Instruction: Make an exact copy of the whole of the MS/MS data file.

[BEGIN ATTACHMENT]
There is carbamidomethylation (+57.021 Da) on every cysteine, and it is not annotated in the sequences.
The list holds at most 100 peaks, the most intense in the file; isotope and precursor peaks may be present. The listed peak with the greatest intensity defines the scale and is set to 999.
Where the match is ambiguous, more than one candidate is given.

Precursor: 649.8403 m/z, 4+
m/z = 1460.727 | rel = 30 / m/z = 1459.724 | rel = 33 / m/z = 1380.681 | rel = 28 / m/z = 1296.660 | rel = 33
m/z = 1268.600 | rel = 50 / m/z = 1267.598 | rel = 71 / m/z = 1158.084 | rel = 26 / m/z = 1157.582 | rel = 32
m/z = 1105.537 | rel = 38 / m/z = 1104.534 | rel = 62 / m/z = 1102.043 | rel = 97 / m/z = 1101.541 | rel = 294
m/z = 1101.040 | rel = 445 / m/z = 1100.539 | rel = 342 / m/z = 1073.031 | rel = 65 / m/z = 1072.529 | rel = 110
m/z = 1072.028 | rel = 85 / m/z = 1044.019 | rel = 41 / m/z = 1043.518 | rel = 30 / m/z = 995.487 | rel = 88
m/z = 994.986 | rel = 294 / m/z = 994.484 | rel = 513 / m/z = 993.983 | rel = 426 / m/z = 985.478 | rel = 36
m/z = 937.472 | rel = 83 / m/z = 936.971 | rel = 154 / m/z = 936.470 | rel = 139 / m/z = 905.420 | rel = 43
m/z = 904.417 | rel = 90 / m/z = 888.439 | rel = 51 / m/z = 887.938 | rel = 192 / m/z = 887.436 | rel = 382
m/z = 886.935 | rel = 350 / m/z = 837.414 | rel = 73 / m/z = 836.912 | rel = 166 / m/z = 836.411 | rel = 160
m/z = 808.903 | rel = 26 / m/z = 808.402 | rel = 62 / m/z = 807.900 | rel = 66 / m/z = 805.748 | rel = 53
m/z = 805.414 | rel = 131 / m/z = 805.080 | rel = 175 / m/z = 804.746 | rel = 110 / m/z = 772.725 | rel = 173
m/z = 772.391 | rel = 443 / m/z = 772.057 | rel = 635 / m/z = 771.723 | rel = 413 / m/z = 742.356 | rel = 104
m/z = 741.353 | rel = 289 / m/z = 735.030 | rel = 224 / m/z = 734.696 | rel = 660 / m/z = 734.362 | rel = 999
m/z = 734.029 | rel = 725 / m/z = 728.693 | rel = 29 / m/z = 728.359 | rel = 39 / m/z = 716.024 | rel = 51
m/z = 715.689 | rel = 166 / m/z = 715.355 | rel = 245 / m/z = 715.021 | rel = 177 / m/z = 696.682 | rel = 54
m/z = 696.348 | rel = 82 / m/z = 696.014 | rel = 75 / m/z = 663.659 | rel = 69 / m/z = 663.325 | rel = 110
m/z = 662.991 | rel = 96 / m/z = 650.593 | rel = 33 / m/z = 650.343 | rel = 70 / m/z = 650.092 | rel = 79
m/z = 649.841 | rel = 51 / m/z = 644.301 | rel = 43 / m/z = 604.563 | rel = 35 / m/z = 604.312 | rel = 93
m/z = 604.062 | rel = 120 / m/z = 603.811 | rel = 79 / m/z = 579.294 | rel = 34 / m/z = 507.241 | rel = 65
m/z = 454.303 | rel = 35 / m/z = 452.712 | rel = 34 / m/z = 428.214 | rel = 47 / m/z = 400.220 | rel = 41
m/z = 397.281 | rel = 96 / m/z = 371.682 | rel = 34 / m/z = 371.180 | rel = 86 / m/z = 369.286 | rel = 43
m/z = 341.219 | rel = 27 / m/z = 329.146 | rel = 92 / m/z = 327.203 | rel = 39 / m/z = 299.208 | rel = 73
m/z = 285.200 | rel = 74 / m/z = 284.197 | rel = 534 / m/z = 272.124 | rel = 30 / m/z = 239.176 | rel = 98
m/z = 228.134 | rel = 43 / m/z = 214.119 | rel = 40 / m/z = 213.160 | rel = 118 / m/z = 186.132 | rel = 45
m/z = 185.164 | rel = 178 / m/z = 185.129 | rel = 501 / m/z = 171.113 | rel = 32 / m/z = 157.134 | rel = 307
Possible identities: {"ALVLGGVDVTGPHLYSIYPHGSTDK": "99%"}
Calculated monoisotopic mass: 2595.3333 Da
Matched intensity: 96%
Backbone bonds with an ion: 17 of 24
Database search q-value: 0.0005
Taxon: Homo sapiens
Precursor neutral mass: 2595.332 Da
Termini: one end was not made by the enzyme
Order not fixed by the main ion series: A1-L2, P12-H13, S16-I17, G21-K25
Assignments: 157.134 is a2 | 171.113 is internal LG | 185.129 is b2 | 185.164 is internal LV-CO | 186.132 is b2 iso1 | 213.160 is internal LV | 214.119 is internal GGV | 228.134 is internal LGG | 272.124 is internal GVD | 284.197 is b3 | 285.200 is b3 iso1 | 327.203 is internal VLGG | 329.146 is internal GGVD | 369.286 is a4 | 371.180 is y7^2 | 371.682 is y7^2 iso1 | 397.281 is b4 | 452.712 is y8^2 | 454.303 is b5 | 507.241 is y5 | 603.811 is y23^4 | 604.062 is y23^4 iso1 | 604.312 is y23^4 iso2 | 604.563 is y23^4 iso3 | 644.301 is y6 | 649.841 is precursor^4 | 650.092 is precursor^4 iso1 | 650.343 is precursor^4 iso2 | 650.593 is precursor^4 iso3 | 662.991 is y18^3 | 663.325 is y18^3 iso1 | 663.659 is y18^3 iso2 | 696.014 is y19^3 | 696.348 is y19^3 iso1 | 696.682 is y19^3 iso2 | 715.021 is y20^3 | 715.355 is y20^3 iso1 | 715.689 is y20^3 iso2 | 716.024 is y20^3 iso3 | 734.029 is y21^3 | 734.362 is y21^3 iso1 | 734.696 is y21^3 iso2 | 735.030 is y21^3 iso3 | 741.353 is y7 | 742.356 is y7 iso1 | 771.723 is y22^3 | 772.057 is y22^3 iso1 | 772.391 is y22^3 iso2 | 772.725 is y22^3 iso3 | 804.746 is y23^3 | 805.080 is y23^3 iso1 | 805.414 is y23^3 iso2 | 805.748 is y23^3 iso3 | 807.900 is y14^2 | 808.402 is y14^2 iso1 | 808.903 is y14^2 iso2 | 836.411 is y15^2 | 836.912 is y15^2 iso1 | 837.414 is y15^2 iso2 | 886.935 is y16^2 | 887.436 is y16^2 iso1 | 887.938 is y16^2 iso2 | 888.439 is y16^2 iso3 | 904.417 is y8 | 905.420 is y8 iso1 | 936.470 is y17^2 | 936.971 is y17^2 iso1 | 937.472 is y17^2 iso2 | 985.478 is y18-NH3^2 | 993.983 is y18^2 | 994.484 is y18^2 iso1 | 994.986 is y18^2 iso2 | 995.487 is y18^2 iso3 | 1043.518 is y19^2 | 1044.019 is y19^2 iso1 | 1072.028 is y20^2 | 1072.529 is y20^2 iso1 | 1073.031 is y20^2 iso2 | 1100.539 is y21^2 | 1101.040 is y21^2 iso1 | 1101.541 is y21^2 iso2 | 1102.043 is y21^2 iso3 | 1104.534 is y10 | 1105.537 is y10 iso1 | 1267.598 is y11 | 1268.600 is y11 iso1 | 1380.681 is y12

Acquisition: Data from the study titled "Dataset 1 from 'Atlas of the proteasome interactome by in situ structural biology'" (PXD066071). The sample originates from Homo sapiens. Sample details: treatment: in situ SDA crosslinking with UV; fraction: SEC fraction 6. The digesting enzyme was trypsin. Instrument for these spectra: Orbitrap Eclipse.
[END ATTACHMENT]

There is carbamidomethylation (+57.021 Da) on every cysteine, and it is not annotated in the sequences.
The list holds at most 100 peaks, the most intense in the file; isotope and precursor peaks may be present. The listed peak with the greatest intensity defines the scale and is set to 999.
Where the match is ambiguous, more than one candidate is given.

Precursor: 649.8403 m/z, 4+
m/z = 1460.727 | rel = 30 / m/z = 1459.724 | rel = 33 / m/z = 1380.681 | rel = 28 / m/z = 1296.660 | rel = 33
m/z = 1268.600 | rel = 50 / m/z = 1267.598 | rel = 71 / m/z = 1158.084 | rel = 26 / m/z = 1157.582 | rel = 32
m/z = 1105.537 | rel = 38 / m/z = 1104.534 | rel = 62 / m/z = 1102.043 | rel = 97 / m/z = 1101.541 | rel = 294
m/z = 1101.040 | rel = 445 / m/z = 1100.539 | rel = 342 / m/z = 1073.031 | rel = 65 / m/z = 1072.529 | rel = 110
m/z = 1072.028 | rel = 85 / m/z = 1044.019 | rel = 41 / m/z = 1043.518 | rel = 30 / m/z = 995.487 | rel = 88
m/z = 994.986 | rel = 294 / m/z = 994.484 | rel = 513 / m/z = 993.983 | rel = 426 / m/z = 985.478 | rel = 36
m/z = 937.472 | rel = 83 / m/z = 936.971 | rel = 154 / m/z = 936.470 | rel = 139 / m/z = 905.420 | rel = 43
m/z = 904.417 | rel = 90 / m/z = 888.439 | rel = 51 / m/z = 887.938 | rel = 192 / m/z = 887.436 | rel = 382
m/z = 886.935 | rel = 350 / m/z = 837.414 | rel = 73 / m/z = 836.912 | rel = 166 / m/z = 836.411 | rel = 160
m/z = 808.903 | rel = 26 / m/z = 808.402 | rel = 62 / m/z = 807.900 | rel = 66 / m/z = 805.748 | rel = 53
m/z = 805.414 | rel = 131 / m/z = 805.080 | rel = 175 / m/z = 804.746 | rel = 110 / m/z = 772.725 | rel = 173
m/z = 772.391 | rel = 443 / m/z = 772.057 | rel = 635 / m/z = 771.723 | rel = 413 / m/z = 742.356 | rel = 104
m/z = 741.353 | rel = 289 / m/z = 735.030 | rel = 224 / m/z = 734.696 | rel = 660 / m/z = 734.362 | rel = 999
m/z = 734.029 | rel = 725 / m/z = 728.693 | rel = 29 / m/z = 728.359 | rel = 39 / m/z = 716.024 | rel = 51
m/z = 715.689 | rel = 166 / m/z = 715.355 | rel = 245 / m/z = 715.021 | rel = 177 / m/z = 696.682 | rel = 54
m/z = 696.348 | rel = 82 / m/z = 696.014 | rel = 75 / m/z = 663.659 | rel = 69 / m/z = 663.325 | rel = 110
m/z = 662.991 | rel = 96 / m/z = 650.593 | rel = 33 / m/z = 650.343 | rel = 70 / m/z = 650.092 | rel = 79
m/z = 649.841 | rel = 51 / m/z = 644.301 | rel = 43 / m/z = 604.563 | rel = 35 / m/z = 604.312 | rel = 93
m/z = 604.062 | rel = 120 / m/z = 603.811 | rel = 79 / m/z = 579.294 | rel = 34 / m/z = 507.241 | rel = 65
m/z = 454.303 | rel = 35 / m/z = 452.712 | rel = 34 / m/z = 428.214 | rel = 47 / m/z = 400.220 | rel = 41
m/z = 397.281 | rel = 96 / m/z = 371.682 | rel = 34 / m/z = 371.180 | rel = 86 / m/z = 369.286 | rel = 43
m/z = 341.219 | rel = 27 / m/z = 329.146 | rel = 92 / m/z = 327.203 | rel = 39 / m/z = 299.208 | rel = 73
m/z = 285.200 | rel = 74 / m/z = 284.197 | rel = 534 / m/z = 272.124 | rel = 30 / m/z = 239.176 | rel = 98
m/z = 228.134 | rel = 43 / m/z = 214.119 | rel = 40 / m/z = 213.160 | rel = 118 / m/z = 186.132 | rel = 45
m/z = 185.164 | rel = 178 / m/z = 185.129 | rel = 501 / m/z = 171.113 | rel = 32 / m/z = 157.134 | rel = 307
Possible identities: {"ALVLGGVDVTGPHLYSIYPHGSTDK": "99%"}
Calculated monoisotopic mass: 2595.3333 Da
Matched intensity: 96%
Backbone bonds with an ion: 17 of 24
Database search q-value: 0.0005
Taxon: Homo sapiens
Precursor neutral mass: 2595.332 Da
Termini: one end was not made by the enzyme
Order not fixed by the main ion series: A1-L2, P12-H13, S16-I17, G21-K25
Assignments: 157.134 is a2 | 171.113 is internal LG | 185.129 is b2 | 185.164 is internal LV-CO | 186.132 is b2 iso1 | 213.160 is internal LV | 214.119 is internal GGV | 228.134 is internal LGG | 272.124 is internal GVD | 284.197 is b3 | 285.200 is b3 iso1 | 327.203 is internal VLGG | 329.146 is internal GGVD | 369.286 is a4 | 371.180 is y7^2 | 371.682 is y7^2 iso1 | 397.281 is b4 | 452.712 is y8^2 | 454.303 is b5 | 507.241 is y5 | 603.811 is y23^4 | 604.062 is y23^4 iso1 | 604.312 is y23^4 iso2 | 604.563 is y23^4 iso3 | 644.301 is y6 | 649.841 is precursor^4 | 650.092 is precursor^4 iso1 | 650.343 is precursor^4 iso2 | 650.593 is precursor^4 iso3 | 662.991 is y18^3 | 663.325 is y18^3 iso1 | 663.659 is y18^3 iso2 | 696.014 is y19^3 | 696.348 is y19^3 iso1 | 696.682 is y19^3 iso2 | 715.021 is y20^3 | 715.355 is y20^3 iso1 | 715.689 is y20^3 iso2 | 716.024 is y20^3 iso3 | 734.029 is y21^3 | 734.362 is y21^3 iso1 | 734.696 is y21^3 iso2 | 735.030 is y21^3 iso3 | 741.353 is y7 | 742.356 is y7 iso1 | 771.723 is y22^3 | 772.057 is y22^3 iso1 | 772.391 is y22^3 iso2 | 772.725 is y22^3 iso3 | 804.746 is y23^3 | 805.080 is y23^3 iso1 | 805.414 is y23^3 iso2 | 805.748 is y23^3 iso3 | 807.900 is y14^2 | 808.402 is y14^2 iso1 | 808.903 is y14^2 iso2 | 836.411 is y15^2 | 836.912 is y15^2 iso1 | 837.414 is y15^2 iso2 | 886.935 is y16^2 | 887.436 is y16^2 iso1 | 887.938 is y16^2 iso2 | 888.439 is y16^2 iso3 | 904.417 is y8 | 905.420 is y8 iso1 | 936.470 is y17^2 | 936.971 is y17^2 iso1 | 937.472 is y17^2 iso2 | 985.478 is y18-NH3^2 | 993.983 is y18^2 | 994.484 is y18^2 iso1 | 994.986 is y18^2 iso2 | 995.487 is y18^2 iso3 | 1043.518 is y19^2 | 1044.019 is y19^2 iso1 | 1072.028 is y20^2 | 1072.529 is y20^2 iso1 | 1073.031 is y20^2 iso2 | 1100.539 is y21^2 | 1101.040 is y21^2 iso1 | 1101.541 is y21^2 iso2 | 1102.043 is y21^2 iso3 | 1104.534 is y10 | 1105.537 is y10 iso1 | 1267.598 is y11 | 1268.600 is y11 iso1 | 1380.681 is y12

Acquisition: Data from the study titled "Dataset 1 from 'Atlas of the proteasome interactome by in situ structural biology'" (PXD066071). The sample originates from Homo sapiens. Sample details: treatment: in situ SDA crosslinking with UV; fraction: SEC fraction 6. The digesting enzyme was trypsin. Instrument for these spectra: Orbitrap Eclipse.